The Greatness of Alex Tremulis: A Car Designer from Another Era (1)

The Greatness of Alex Tremulis: A Car Designer from Another Era (1)

My Tremulis piece was pub­lished in full in The Auto­mo­bile, March 2020. 

“That was a dif­fer­ent time,” Alex Tremulis told me, recall­ing his hey­day in car design. “The For­ties through the Sev­en­ties. Back then a sin­gle per­son could often influ­ence the shape of a car. Some­times the whole car. Of course, lots of our ideas were sheer rub­bish. But now and then, by luck or force of per­son­al­i­ty, we put some­thing good into production.”

Many famous auto­mo­tive designs did have whim­si­cal begin­nings. Bill Boy­er put port­holes on the rear roof quar­ters of the 1956 Ford Thun­der­bird to recall “the coach­work her­itage.” They became so icon­ic that they reap­peared on the retro-Bird in 2002. Dutch Dar­rin gave the sem­i­nal 1951 Kaiser its belt-line dip and vast glass area, which spread through­out the indus­try. Inspired by fight­er air­craft, GM’s Ned Nick­les cre­at­ed the post­war Buick’s “gun­sight” mas­cot and fend­er port­holes. Sarah Rags­dale, wife of a GM engi­neer, inspired the “hard­top con­vert­ible.” (She loved the sporti­ness of con­vert­ibles, but always drove with the top up to spare her coif­fure.) “Nowa­days, where design is large­ly spun by com­put­ers,” Alex Tremulis con­tin­ued, “you can’t imag­ine the fairy­land our busi­ness was back then.”

Starting at the Top

Unlike many of his styling col­leagues, Tremulis was ret­i­cent to blow his own horn. He always cred­it­ed the famous “cof­fin nose” 1936-37 Cord to Gor­don Buehrig, whom he regard­ed as a genius. When pressed, how­ev­er, he’d admit that it was he who gave the car its famous out­side exhaust pipes. Buehrig, whom Alex replaced as chief design­er for Auburn-Cord-Due­sen­berg, nev­er real­ly liked them. Lat­er he acknowl­edged that they had become a hal­lowed trademark.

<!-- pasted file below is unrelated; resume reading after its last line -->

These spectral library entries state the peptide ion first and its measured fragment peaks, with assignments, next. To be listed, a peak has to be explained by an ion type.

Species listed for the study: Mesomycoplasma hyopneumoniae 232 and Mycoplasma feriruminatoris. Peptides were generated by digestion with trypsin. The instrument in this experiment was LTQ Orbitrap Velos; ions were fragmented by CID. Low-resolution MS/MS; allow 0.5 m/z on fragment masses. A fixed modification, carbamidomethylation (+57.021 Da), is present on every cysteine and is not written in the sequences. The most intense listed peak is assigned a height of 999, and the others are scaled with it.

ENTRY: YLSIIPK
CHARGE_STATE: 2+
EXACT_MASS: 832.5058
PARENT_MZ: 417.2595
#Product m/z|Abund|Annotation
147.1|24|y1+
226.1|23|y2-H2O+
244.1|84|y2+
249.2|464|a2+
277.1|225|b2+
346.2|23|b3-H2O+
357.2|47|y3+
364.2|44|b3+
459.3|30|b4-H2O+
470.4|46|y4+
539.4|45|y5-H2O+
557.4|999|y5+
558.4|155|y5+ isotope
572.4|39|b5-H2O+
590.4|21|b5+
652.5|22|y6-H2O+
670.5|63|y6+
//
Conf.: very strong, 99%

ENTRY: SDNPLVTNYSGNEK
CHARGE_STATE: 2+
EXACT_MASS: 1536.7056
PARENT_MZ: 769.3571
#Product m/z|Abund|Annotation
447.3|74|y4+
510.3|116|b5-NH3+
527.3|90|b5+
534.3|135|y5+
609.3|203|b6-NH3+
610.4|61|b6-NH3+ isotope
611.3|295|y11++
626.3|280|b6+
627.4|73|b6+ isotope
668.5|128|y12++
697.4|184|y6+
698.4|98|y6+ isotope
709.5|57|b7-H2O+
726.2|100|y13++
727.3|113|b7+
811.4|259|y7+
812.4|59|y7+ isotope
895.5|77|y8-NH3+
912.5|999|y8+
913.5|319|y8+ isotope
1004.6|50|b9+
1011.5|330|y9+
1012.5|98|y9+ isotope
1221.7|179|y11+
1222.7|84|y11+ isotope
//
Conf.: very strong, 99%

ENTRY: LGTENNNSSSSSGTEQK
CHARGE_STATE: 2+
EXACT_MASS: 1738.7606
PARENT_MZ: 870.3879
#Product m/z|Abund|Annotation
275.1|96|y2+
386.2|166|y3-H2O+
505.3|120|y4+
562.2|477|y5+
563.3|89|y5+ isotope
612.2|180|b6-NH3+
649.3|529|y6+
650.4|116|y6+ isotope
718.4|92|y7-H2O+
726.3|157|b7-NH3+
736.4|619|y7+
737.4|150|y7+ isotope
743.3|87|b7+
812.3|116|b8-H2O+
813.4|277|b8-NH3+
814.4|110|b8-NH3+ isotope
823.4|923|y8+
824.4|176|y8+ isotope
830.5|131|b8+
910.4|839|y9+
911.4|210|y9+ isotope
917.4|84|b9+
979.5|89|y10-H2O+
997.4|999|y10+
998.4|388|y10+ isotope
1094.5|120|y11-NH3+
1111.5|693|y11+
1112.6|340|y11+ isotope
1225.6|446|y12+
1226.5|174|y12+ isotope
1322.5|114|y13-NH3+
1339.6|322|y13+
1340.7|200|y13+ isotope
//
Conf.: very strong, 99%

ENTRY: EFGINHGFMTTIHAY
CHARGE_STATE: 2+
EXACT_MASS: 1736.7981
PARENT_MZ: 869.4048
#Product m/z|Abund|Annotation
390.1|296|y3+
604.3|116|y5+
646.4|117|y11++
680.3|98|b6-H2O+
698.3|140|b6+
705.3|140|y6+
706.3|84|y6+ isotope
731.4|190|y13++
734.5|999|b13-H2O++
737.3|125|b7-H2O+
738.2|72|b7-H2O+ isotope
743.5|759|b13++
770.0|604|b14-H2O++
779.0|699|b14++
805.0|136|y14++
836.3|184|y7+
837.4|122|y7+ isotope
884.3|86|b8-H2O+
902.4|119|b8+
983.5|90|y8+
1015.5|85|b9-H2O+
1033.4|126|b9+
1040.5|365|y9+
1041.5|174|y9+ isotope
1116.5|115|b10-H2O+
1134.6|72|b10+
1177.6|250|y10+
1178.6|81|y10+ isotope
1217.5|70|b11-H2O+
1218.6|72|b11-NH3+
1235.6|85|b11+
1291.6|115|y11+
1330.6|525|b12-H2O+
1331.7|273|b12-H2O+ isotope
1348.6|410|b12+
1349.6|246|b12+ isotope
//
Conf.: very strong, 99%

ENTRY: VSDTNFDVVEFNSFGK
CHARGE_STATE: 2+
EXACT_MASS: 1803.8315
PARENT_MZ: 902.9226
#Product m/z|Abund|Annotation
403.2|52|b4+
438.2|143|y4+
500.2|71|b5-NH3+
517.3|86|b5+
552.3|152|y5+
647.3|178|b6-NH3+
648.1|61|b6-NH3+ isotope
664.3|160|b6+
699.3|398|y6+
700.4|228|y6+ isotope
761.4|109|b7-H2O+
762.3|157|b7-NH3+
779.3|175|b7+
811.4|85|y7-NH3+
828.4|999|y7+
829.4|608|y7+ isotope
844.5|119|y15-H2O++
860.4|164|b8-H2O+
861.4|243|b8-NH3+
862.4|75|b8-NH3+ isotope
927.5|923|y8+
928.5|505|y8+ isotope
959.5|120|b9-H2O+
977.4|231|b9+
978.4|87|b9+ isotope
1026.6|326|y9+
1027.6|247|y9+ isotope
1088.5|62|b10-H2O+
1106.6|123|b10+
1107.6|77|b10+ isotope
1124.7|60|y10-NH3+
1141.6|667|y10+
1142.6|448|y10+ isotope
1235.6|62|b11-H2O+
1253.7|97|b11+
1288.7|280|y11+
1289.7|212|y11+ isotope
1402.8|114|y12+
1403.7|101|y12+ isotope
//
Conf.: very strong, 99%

Cord’s out­side exhaust pipes were Tremulis, the rest Buehrig. A 1937 Cord 812 sedan at Autostadt in Wolfs­burg, Ger­many. (Pho­to by Michael Berera, Wiki­me­dia Cre­ative Commons)

Alex once told me he was “proud to be a Spar­tan.” His Greek immi­grant par­ents, Anto­nia and Saran­tos, came from a vil­lage near that city. Alex was born in Chica­go in 1914. His fam­i­ly was well off, so he grew up dri­ving Stutzes, Tem­plars and Mer­cedes. His edu­ca­tion end­ed after high school, and he had no for­mal design or engi­neer­ing train­ing. Yet at the age of nine­teen, he found him­self at Auburn-Cord-Due­sen­berg, help­ing to cre­ate some of the fleetest and most beau­ti­ful cars on Amer­i­can roads.

* * *

In 1936, when Buehrig left, Alex became A-C-D’s chief styl­ist. “He had real inborn tal­ent,” Gor­don Buehrig told this writer. “He pro­duced many excit­ing shapes, but unfor­tu­nate­ly A-C-D was a goner. Between the Depres­sion and E.L. Cord’s stock mar­ket machi­na­tions, they were out of busi­ness by 1938.”

Alex moved to Cal­i­for­nia to build cus­tom bod­ies for Hol­ly­wood soci­ety. While there he designed a con­vert­ible for Amer­i­can Ban­tam, for­mer­ly the Amer­i­can Austin. Ban­tam Pres­i­dent Roy Evans asked him to cre­ate it from a new Ban­tam saloon. Sure, said Alex. The next day Evans said he’d changed his mind. “Too late,” replied Alex, “I’ve already cut the top off.” He drove the pro­to­type to the Ban­tam works in But­ler, Penn­syl­va­nia. Added to the line, it sold well.

Briggs and the Thunderbolt